Like the players who enjoy the instant success of managing an elite club, there is a glut of players who like to play with clubs constantly embroiled in relegation battles, trying to improve them every season. Many forums out there have plenty of small club to big club challenges also, and a large part of the FM community likes to play these games as they are trying to achieve the impossible dream. I did it with Elgin City on FM12 and took them to Champions League glory. Managers at the lower end of the table develop a more cautious and defensive mentality, which does not translate with a big club. David Moyes at Man Utd being a prime example, as most opposition teams are set up to defend against the giants in the league, and if the big teams aren’t going for it most matches end with low scores or no scores. The skills that make you a great defensive team lower down will not translate when you’re one of the big guns and that can be a challenge in itself. Playing attractive open football to keep the chairman happy is better than a grinded out 1-0 victory.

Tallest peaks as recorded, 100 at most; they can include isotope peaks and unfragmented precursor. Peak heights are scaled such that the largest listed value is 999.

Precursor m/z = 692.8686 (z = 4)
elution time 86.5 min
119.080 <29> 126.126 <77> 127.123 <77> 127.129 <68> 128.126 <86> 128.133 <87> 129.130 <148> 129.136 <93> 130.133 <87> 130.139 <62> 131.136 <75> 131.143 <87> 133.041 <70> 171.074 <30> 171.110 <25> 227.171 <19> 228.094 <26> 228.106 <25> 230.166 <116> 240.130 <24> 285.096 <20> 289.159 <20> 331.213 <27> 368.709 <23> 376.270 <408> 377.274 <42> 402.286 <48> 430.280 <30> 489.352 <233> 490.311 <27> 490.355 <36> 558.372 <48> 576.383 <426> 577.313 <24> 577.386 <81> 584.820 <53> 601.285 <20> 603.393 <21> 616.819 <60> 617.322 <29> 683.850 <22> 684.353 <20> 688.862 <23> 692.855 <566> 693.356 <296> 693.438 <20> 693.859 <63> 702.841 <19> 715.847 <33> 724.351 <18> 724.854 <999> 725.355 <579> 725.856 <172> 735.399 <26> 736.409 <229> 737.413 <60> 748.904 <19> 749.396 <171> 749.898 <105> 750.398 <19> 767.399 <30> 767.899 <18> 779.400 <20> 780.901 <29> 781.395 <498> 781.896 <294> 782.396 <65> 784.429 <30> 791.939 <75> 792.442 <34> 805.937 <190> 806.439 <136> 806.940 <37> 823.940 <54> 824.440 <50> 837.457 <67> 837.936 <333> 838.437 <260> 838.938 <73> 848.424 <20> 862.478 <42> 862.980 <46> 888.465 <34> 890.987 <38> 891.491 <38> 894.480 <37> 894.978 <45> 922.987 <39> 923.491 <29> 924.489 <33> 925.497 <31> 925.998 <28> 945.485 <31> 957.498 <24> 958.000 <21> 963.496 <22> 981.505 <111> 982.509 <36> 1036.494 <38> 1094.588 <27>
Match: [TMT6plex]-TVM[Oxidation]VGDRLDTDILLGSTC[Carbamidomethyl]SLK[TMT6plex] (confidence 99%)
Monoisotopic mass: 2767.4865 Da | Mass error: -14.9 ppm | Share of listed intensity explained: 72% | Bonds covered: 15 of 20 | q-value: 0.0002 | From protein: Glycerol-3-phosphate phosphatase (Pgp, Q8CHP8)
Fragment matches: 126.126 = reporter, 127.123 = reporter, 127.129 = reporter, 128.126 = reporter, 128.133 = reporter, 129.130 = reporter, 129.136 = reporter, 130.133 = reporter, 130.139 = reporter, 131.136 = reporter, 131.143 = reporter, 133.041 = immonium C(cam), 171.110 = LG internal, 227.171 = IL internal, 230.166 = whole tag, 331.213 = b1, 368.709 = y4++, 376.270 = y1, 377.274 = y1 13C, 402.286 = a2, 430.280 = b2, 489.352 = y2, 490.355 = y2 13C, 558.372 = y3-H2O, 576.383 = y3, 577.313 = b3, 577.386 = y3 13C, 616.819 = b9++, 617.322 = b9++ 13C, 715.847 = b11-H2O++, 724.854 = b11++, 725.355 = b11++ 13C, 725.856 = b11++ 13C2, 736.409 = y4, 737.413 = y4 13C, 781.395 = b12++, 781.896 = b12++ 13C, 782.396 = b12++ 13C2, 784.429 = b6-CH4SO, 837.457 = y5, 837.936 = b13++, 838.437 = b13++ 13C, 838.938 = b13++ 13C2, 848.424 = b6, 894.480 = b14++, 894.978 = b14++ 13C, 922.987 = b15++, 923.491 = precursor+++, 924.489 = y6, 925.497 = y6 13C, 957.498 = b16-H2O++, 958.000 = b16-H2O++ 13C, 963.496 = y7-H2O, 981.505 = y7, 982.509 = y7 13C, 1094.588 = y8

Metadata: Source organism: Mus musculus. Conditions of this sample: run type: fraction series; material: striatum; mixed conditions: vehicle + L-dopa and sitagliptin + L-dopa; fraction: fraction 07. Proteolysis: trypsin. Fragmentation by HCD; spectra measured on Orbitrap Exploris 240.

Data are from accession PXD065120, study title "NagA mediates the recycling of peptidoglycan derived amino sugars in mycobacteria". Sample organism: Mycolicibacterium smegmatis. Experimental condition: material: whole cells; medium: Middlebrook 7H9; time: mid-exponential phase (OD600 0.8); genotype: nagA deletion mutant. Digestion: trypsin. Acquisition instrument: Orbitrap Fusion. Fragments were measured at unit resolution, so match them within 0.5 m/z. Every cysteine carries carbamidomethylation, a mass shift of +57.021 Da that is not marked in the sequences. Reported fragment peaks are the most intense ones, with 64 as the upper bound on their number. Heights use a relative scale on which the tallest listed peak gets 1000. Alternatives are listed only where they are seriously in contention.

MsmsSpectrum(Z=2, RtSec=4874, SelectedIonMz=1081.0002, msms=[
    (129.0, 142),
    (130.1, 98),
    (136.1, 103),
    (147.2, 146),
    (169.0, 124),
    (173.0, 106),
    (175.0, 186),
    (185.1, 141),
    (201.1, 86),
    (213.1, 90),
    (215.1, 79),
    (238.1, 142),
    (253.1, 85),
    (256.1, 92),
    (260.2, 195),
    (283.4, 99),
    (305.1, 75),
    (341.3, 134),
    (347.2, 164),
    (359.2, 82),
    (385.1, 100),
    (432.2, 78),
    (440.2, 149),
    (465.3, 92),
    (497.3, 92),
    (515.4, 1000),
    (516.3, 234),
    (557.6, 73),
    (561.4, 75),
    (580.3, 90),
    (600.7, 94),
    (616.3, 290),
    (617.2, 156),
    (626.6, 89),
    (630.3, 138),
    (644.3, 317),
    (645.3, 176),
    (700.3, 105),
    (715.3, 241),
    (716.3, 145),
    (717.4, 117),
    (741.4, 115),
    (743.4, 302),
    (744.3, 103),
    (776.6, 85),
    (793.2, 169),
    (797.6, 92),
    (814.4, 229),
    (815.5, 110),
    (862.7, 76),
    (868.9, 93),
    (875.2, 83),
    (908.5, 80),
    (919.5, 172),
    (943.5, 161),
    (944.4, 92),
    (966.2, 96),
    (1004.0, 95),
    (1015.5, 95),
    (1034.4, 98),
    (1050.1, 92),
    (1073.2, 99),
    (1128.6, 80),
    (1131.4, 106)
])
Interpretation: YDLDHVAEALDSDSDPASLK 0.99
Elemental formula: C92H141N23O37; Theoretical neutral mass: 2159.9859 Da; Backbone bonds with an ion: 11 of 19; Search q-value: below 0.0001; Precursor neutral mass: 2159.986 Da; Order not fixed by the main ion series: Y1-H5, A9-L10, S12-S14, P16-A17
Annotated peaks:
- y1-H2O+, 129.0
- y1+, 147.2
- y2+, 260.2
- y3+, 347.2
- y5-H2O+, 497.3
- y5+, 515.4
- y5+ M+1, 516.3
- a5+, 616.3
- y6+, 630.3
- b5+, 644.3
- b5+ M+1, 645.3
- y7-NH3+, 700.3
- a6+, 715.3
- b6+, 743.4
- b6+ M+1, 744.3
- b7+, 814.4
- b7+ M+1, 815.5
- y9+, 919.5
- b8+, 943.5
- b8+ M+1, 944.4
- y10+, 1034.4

3. The Untested Country

Playing in the league of a country you have no knowledge of can be a very rewarding save. People like to keep to the countries they know, the players that are obtainable positions that suit them etc. Every year I always pick a country I’ve never managed in before and take over the biggest club. In FM11 it was Sparta Prague in the Czech Republic, a very enjoyable save where I signed a young Jack Butland; he gained Czech nationality and was their Goalkeeper when they won the World Cup. In FM13 I took the reins of FH in Iceland, it took 5 years for them to become full-time players and only then did the board allow me to sign foreign players, but once that happened I enjoyed great European adventures. The league was a formality every season but Europe was the real challenge and a very enjoyable one. The best I could do was quarter-finalists in the Europa League after 15 seasons but if I’d continued that save I would’ve expected to win a European trophy in the next 5 years. Untried countries have you relying more on your scouting network as the knowledge of players from countries you are used to can be outside of your budget or the club maybe is not of a higher rep to entice the more known names.